Kendall Osborne carefully shows off (before release) a handsome fly-caught red drum from a shallow flat on the lower Chesapeake.
Growing up on a pond (that drained on overflow to the James River), I began fishing long ago. Fly fishing started in the teens and continues to this day. And today, I have the great fortune to live on the water and see a sliver of the Chesapeake Bay behind the house.
As an angler, it is easy to think of practicing catch-and-release as a primary conservation effort. That is indeed the case. But there is so much more we could do: We quit using fertilizer over a decade ago--our yard looks as good today as ever; we pick up the dog poop; we take kids to volunteer at CBF's Clean the Bay Day; we participate in the CBF's oyster gardening program; when we eat shellfish at home, the shells go directly onto our own "reef" by the dock and not into the trash.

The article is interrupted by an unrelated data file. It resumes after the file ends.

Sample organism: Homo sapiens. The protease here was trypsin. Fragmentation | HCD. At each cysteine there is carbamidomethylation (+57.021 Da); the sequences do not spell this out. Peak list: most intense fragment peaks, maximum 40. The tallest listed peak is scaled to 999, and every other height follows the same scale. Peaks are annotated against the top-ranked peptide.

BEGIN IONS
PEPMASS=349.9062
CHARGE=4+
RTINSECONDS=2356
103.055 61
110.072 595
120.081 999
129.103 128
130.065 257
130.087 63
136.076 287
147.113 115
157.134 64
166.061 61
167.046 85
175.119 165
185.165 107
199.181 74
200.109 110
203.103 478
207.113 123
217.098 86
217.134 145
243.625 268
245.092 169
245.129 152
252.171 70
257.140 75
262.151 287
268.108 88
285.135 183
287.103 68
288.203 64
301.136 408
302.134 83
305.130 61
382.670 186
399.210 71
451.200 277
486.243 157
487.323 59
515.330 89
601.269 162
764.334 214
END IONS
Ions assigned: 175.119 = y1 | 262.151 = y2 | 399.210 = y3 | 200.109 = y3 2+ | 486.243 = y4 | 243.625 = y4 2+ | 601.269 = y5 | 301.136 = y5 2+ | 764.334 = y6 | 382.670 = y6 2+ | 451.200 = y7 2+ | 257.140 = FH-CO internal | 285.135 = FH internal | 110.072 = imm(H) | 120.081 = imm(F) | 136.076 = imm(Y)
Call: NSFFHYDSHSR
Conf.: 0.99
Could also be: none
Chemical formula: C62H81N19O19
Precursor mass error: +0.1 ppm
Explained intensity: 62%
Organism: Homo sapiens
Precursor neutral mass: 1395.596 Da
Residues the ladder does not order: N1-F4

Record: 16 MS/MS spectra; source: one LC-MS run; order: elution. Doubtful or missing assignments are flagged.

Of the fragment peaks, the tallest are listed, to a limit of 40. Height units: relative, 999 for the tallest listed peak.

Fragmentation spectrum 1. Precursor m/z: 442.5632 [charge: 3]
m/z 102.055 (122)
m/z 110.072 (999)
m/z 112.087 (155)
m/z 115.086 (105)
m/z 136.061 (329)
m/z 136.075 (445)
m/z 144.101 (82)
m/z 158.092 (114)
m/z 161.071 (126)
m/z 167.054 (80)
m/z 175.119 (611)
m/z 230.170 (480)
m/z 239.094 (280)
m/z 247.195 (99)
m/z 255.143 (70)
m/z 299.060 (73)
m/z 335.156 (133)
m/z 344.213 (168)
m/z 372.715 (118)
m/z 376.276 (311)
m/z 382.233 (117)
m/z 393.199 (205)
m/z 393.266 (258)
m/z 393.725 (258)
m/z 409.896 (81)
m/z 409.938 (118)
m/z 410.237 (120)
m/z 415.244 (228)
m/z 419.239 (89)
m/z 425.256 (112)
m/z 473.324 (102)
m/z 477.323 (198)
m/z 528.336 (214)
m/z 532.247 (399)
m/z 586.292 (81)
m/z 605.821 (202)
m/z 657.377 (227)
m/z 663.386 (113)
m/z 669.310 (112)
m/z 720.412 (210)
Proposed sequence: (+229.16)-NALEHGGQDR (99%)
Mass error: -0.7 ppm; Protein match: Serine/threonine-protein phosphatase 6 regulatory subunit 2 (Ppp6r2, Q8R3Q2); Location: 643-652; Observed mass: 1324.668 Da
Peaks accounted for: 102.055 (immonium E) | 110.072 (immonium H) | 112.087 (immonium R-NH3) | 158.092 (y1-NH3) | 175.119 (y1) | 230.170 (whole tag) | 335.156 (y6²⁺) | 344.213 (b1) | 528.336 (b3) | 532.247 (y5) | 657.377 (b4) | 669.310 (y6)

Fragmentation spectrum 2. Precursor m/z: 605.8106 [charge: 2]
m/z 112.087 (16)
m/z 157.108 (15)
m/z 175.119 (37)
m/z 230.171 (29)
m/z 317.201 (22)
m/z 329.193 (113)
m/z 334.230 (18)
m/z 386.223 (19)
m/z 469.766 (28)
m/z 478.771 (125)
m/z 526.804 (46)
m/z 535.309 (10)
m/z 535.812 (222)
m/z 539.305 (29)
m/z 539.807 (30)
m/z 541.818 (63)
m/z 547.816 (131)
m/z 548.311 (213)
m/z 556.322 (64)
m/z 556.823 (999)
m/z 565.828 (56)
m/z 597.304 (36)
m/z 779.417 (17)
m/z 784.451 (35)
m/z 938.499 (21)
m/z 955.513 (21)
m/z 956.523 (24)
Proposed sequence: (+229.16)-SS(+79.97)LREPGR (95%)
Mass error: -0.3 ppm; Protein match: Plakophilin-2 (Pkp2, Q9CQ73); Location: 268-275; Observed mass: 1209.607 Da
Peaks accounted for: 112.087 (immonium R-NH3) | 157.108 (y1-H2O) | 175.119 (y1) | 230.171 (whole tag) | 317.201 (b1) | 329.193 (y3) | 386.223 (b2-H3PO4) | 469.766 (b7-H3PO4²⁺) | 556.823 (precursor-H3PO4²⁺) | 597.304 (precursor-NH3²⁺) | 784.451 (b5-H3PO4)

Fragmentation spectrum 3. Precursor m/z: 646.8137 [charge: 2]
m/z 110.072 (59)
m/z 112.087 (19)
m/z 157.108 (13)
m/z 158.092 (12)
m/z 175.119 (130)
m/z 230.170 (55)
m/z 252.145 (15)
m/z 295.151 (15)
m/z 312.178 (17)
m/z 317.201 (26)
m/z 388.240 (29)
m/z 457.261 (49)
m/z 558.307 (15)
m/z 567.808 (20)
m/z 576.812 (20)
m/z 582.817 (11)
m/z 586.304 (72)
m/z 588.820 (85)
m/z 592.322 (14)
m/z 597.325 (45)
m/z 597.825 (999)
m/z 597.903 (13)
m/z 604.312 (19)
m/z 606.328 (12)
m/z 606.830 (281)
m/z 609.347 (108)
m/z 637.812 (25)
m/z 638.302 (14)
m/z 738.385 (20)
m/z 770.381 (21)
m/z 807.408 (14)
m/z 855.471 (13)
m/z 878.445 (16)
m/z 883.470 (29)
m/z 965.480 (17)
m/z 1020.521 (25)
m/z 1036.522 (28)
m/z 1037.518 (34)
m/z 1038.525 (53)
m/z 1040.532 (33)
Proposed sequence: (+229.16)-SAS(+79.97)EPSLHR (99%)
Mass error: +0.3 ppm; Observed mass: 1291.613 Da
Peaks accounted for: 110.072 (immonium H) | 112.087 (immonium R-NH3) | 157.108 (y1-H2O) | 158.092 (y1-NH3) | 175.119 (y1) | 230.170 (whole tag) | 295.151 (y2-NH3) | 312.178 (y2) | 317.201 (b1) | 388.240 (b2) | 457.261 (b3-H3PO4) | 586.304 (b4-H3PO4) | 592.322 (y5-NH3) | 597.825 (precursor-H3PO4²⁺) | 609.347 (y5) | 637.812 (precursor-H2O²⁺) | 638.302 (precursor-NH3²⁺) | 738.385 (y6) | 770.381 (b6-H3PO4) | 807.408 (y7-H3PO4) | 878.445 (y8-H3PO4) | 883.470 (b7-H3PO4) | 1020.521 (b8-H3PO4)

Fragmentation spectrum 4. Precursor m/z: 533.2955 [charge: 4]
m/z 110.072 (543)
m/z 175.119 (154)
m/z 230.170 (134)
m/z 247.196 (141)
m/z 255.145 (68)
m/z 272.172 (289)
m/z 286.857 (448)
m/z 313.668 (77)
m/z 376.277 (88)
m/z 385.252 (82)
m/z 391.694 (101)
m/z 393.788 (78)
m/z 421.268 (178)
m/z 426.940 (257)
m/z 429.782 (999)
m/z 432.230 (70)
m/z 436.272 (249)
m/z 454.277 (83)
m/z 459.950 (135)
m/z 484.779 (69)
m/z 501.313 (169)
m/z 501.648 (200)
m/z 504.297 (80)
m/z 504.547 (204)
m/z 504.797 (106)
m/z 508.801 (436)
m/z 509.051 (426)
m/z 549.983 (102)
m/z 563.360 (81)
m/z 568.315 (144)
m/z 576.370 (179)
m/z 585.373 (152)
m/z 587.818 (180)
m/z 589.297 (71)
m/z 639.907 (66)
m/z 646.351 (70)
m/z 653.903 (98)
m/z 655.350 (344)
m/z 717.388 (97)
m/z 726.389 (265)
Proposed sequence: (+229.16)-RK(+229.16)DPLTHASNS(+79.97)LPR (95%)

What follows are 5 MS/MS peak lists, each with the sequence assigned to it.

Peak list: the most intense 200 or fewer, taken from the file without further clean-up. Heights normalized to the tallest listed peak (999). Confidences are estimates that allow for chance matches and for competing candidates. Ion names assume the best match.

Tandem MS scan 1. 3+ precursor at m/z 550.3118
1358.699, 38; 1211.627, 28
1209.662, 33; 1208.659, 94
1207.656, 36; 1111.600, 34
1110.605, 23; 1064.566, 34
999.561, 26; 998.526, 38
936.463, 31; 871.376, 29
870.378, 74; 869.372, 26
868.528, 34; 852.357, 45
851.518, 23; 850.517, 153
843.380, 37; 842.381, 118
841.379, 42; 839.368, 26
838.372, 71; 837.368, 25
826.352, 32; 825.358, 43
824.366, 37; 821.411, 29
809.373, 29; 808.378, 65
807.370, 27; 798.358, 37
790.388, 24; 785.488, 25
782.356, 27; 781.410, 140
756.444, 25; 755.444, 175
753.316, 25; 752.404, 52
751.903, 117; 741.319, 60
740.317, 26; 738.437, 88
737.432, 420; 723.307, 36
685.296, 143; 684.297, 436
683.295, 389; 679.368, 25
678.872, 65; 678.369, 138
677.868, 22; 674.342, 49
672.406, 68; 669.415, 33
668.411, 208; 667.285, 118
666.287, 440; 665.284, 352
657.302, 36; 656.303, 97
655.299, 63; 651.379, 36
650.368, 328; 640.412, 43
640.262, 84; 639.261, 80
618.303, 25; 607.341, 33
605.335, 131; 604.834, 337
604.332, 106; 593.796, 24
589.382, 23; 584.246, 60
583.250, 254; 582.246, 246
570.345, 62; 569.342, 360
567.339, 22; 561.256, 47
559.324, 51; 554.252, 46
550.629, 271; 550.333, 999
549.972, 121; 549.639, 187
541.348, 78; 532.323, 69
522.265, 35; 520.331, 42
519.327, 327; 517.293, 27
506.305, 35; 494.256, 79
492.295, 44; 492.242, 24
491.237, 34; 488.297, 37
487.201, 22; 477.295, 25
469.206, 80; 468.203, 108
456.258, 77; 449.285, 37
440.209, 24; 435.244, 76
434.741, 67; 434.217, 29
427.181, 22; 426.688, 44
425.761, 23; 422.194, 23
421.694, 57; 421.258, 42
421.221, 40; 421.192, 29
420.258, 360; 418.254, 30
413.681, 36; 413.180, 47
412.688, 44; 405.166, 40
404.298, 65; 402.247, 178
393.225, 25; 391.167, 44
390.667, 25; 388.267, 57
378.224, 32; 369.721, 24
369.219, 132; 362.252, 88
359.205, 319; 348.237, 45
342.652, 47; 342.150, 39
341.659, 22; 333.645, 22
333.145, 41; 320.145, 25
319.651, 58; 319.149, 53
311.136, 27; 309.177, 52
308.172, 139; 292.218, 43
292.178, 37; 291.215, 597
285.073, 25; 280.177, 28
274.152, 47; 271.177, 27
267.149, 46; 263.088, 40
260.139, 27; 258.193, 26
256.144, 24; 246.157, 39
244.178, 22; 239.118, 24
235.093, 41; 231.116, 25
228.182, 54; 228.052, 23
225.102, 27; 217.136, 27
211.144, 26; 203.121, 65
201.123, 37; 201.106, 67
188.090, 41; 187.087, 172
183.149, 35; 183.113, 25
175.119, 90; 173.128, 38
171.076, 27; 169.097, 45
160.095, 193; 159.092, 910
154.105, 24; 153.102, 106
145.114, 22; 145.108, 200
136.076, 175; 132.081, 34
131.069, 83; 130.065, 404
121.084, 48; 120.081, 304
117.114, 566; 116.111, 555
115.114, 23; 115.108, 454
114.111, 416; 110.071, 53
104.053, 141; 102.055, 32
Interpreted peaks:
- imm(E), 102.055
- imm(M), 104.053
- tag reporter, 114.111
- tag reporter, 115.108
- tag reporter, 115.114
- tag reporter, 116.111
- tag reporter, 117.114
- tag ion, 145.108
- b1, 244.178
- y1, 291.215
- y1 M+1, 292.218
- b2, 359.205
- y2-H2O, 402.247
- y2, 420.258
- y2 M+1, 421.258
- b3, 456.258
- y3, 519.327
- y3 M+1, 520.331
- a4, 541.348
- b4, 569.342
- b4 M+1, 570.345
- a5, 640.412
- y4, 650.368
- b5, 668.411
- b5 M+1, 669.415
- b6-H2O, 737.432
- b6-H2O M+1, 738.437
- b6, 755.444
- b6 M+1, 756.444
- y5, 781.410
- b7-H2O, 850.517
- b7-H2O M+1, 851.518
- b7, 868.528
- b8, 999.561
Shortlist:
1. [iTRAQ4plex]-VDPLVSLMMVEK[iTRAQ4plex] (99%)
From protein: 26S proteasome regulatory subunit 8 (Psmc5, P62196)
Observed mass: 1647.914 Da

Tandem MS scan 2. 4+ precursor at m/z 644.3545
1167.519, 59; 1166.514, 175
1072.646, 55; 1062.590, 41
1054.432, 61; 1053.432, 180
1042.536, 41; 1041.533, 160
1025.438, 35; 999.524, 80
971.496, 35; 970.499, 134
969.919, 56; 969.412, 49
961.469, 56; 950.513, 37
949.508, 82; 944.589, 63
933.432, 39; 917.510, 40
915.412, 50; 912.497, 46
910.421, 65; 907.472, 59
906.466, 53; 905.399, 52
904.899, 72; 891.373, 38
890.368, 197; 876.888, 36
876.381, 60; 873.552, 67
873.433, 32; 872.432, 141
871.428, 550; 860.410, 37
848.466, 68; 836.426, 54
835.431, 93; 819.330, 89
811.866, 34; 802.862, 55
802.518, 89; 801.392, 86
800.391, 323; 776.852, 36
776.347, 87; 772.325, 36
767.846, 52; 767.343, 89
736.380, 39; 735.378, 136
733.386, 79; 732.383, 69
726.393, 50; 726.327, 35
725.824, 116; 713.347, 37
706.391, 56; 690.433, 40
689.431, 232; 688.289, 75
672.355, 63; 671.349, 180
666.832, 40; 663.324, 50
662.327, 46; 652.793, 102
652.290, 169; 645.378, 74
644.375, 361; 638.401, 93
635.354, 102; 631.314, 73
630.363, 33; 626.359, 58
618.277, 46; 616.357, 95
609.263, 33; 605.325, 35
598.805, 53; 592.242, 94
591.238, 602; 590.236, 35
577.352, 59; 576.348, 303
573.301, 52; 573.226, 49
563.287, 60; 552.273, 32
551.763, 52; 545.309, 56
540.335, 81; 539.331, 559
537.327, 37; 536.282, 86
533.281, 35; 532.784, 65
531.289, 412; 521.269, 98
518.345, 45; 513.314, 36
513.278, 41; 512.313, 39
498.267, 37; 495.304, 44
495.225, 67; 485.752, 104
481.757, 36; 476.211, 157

Ten years ago, if you told me I'd see a redfish tail behind my house I would have bet the farm against it. Now I've seen it! The water quality in the Chesapeake is improving, and anglers can help on and off the water.
Practice catch-and-release, but also pick up the poop and eliminate the fertilizer. Get your favorite restaurant to donate shells to restoration projects. Pick up that stray holiday balloon you see on the water. It only takes a minute. We are heading in the right direction, and we need to keep going. Every little bit does make a difference!